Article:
WBox

HTTP testing tool

Wbox aims to help you having fun while testing HTTP related stuff. You can use it to perform many tasks, including the following.

Wbox is free software under the BSD license and was written in ANSI C (POSIX runtime required) by Salvatore 'antirez' Sanfilippo.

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10 Dec 2009 - wbox version 5 is out. Changes: Switched to BSD license and other non-coding changes before to enter Debian.
10 Jun 2007 - wbox version 4 is out. Changes: stats with min/avg/max times on exit, no more defunct childs, the new close option (see doc below), in server mode Index of ... no longer reveals the real filesystem path, source code cleanup and many fixes.
8 Jun 2007 - wbox version 3 is out, ability to set referer and cookies inside! Along with many bug fixes (and many new bugs I guess).
7 Jun 2007 - wbox version 2 is out, server mode inside!.
5 Jun 2007 - wbox version 1 is out.

Don't miss the next release, use the Wbox RSS feed

In order to compile wbox you need a working ANSI C compiler and a POSIX system like Linux. Windows systems are supported by compiling Wbox on Cygwin. Wbox compiles under MacOS X without problems.

Windows binaries

If you want to use WBox under Windows but don't know how to compile it you can download this precompiled binary of Wbox version 3 for Windows (Thanks to Zaim Bakar).

Wbox tutorial

HTTP client mode

The following is a short tutorial. Wbox is trivial to use but you may want to read this in order to understand better what wbox is and how to use it.

Basic usage

The simplest way to use wbox is to call it with just one argument, an url:
% wbox www.google.it
WBOX www.google.it (64.233.183.99) port 80
0. 200 OK    3774 bytes    407 ms
1. 200 OK    (3767) bytes    273 ms
2. 200 OK    3767 bytes    304 ms
3. 200 OK    3767 bytes    260 ms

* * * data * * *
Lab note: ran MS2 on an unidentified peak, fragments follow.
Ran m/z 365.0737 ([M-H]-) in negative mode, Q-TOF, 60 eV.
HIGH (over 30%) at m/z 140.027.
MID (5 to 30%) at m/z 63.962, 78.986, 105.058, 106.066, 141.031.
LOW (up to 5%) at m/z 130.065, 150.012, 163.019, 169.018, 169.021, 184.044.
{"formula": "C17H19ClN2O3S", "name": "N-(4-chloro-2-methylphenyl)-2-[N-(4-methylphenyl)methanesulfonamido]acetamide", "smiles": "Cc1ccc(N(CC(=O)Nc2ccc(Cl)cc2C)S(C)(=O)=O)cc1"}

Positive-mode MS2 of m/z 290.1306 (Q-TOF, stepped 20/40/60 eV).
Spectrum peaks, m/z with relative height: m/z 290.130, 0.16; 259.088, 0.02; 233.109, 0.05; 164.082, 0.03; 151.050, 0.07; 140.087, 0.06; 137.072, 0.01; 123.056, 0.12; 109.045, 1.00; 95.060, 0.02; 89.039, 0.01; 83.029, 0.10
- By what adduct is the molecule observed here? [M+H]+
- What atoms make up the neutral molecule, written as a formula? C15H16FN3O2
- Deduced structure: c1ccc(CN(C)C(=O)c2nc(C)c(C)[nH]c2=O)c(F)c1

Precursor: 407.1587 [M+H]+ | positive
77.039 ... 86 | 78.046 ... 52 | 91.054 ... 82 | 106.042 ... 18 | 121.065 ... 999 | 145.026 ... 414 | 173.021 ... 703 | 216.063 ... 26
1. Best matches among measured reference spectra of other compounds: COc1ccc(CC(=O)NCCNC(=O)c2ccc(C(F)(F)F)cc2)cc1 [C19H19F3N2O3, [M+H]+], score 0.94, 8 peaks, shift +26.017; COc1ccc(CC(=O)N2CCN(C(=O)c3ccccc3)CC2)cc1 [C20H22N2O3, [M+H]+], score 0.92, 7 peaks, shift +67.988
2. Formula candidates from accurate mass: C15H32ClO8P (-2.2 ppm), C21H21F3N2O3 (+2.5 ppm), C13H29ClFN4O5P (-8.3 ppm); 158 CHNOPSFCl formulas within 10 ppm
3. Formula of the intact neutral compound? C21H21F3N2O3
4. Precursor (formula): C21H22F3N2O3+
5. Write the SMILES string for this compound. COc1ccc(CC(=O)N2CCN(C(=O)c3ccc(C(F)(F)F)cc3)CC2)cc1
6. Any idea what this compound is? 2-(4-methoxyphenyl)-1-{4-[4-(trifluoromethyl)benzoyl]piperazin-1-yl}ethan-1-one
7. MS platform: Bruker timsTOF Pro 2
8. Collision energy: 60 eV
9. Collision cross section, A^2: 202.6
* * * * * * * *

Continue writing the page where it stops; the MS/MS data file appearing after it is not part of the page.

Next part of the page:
user terminated
As you can see wbox in this mode of operation resembles the ping utility. For every performed HTTP request it shows the sequence number of the request (0.), the HTTP reply code and reason string (200 OK), the number of bytes received from the server (3774 bytes), and the time the request took to complete in milliseconds (407 ms). There are two details to note.

Limiting the number of requests

By default wbox will continue to perform requests forever, until you don't press Ctrl+C. After the url argument you can pass a number of options to wbox to alter its behaviour, one of this is an integer number specifying how many requests to perform.
% wbox www.google.it/notexistingpage.html 1
WBOX www.google.it (64.233.183.103) port 80
0. 404 Not Found    1495 bytes    310 ms
This time wbox terminated after the first request was received.

Obtaining splitted timing information

Usually web applications don't spend the same time in the generation of every part of the page. With wbox it's possible to obtain time information for different parts of the document using the timesplit option.
% wbox digg.com timesplit 1
WBOX digg.com (64.191.203.30) port 80
0. 200 OK    44134 bytes    1326 ms 
       [0] 0-4095 -> 728 ms
       [1] 4096-8191 -> 254 ms
       [2] 8192-12287 -> 16 ms
       [3] 12288-16383 -> 17 ms
       [4] 16384-20479 -> 225 ms
       [5] 20480-24575 -> 12 ms
       [6] 24576-28671 -> 16 ms
       [7] 28672-32767 -> 18 ms
       [8] 32768-36863 -> 16 ms
       [9] 36864-40959 -> 16 ms
       [10] 40960-44133 -> 8 ms

Dumping data

We may like to see what kind of HTTP reply google is emitting on 404 errors, the option showhdr tells wbox to dump the HTTP reply header.
% wbox www.google.it/notexistingpage.html 1 showhdr
WBOX www.google.it (64.233.183.103) port 80

HTTP/1.1 404 Not Found
Content-Type: text/html
Server: GWS/2.1
Content-Length: 1368
Date: Tue, 05 Jun 2007 16:49:58 GMT

0. 404 Not Found    1495 bytes    540 ms
We may like to use wbox inside a shell script in order to collect different headers, so the option silent tells wbox to don't show status lines.
% wbox www.google.it/notexistingpage.html 1 showhdr silent
HTTP/1.1 404 Not Found
Content-Type: text/html
Server: GWS/2.1
Content-Length: 1368
Date: Tue, 05 Jun 2007 16:51:52 GMT
It's also possible to dump the whole reply using the dump option.
% wbox www.google.it/notexistingpage.html 1 dump silent
HTTP/1.1 404 Not Found
Content-Type: text/html
Server: GWS/2.1
Content-Length: 1368
Date: Tue, 05 Jun 2007 16:53:44 GMT



<html><head>
<meta http-equiv="content-type" content="text/html;charset=utf-8">
<title>404 Not Found</title>
<style><!--
body {font-family: arial,sans-serif}
div.nav {margin-top: 1ex}
(a lot of data omitted)